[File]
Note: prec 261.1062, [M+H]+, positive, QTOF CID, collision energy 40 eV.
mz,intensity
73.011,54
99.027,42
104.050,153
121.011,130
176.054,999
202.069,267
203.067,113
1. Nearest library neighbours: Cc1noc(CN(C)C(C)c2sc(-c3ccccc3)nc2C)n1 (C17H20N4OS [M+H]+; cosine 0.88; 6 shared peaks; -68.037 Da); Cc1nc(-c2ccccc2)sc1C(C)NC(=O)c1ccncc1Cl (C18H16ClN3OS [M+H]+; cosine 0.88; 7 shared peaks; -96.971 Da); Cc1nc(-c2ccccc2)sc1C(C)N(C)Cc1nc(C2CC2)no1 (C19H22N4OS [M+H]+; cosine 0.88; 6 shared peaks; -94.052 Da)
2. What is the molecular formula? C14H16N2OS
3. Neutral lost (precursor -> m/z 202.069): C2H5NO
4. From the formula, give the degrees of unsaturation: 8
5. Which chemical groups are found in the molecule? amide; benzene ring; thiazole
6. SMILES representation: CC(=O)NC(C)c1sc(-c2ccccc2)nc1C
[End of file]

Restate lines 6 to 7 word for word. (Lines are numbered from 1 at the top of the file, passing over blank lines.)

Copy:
121.011,130
176.054,999